Welcome to the Department of Geological Sciences
What is geology?
Do you love Adventure?
Are you curious about earthquakes and lava flows, about fossils and deep time, about what builds the mountains and why some stones are used as gems and others as road pavement?
Geology is the study of how the earth works. Geologists decipher the forces that shape the earth. And by reconstructing the past, they can predict the future. Geologists roam the planet on paths of exploration and discovery. California is a natural geological laboratory. With its high mountains and stark deserts, its beach bluffs and network of fault lines, Southern California is one of the best places in the world to study geology. And at CSUSB, the San Andreas fault is literally out our back door.
Geologists are curious about the planet. When will the next earthquake happen? Where can we find new valuable resources? How do we protect our groundwater? Why do animals become extinct? What makes the continents move? For geologists, the earth is a natural laboratory to observe natural processes in action. In its quest to understand the earth, geology, integrates with many other disciplines - biology, computer science, geography, chemistry, mathematics and physics.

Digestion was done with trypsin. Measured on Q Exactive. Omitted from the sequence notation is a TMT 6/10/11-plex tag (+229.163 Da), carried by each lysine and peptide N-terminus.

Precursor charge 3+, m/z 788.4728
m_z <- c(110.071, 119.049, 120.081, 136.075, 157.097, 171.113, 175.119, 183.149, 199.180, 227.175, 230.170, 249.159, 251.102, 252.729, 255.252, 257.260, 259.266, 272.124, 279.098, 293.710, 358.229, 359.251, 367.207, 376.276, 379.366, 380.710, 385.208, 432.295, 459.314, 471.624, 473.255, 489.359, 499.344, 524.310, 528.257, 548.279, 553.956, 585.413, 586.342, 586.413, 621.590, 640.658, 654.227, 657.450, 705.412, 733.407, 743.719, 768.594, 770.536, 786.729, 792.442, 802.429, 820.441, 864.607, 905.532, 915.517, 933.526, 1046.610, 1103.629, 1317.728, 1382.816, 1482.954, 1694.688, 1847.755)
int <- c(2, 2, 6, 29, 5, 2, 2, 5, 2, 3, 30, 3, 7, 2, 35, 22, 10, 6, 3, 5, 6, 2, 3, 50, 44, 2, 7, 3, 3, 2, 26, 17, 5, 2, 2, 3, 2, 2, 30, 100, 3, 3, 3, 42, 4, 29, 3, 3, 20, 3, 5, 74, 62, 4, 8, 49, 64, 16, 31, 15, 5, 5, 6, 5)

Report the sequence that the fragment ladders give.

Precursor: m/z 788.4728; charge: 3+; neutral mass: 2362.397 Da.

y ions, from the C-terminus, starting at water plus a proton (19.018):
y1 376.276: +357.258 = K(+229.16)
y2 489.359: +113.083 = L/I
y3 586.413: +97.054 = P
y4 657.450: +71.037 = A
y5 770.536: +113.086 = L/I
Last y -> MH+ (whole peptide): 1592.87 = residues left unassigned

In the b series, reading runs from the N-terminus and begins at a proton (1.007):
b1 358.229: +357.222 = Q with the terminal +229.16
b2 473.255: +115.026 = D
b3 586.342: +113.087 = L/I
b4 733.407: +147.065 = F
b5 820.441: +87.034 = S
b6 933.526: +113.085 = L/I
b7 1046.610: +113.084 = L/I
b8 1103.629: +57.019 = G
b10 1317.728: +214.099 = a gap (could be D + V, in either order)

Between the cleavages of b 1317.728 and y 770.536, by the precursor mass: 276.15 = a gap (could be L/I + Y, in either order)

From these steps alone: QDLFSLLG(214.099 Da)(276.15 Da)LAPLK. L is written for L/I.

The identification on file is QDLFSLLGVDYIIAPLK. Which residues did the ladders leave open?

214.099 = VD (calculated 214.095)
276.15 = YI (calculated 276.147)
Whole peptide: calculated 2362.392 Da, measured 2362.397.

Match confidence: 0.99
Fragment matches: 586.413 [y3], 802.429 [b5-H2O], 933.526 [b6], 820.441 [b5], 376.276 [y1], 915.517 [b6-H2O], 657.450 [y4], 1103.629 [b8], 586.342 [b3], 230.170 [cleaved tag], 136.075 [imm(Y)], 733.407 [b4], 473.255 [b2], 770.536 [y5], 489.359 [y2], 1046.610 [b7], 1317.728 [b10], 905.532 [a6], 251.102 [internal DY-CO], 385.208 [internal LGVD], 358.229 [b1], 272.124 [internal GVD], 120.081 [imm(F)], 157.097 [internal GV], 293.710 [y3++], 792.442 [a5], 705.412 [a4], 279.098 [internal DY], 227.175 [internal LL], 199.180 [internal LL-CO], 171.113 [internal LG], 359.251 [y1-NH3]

What can I expect from the geology program at CSUSB?
The Geology Program at CSUSB will give you a solid grounding in the core principles of geology. This is a results-oriented program. We give you useful, important information and provide you the skills to move right into career employment, or to pursue graduate studies.
In the CSUSB Geology Program, class sizes are small and the faculty is outstanding. Professors have a wide range of specializations - volcanology, paleontology, stratigraphy, mineralogy, earthquake hazards, structural geology, neotectonics, hydrogeology and stable isotope geochemistry, among others. The program takes advantage of Southern California as a natural geological laboratory. Some classes study California geology and geological mapping. Others concentrate on earthquakes or oceans and atmospheres. Back in the lab, the program has top-end tools: a scanning electron microscope, an X-ray diffractometer, a seismograph, GPS receivers, surveying equipment, stable isotope mass spectrometer, polarizing microscopes and a video microscopy and photomicrography workstation.
The department has other equipment crucial for geologists - rugged 4WD vehicles. Like working geologists, CSUSB's geology students spend plenty of time tromping about in wild, interesting places. Most upper division classes have field trips, and department students have done everything from exploring Mitchell Caverns in the eastern Mojave to hiking into the Grand Canyon.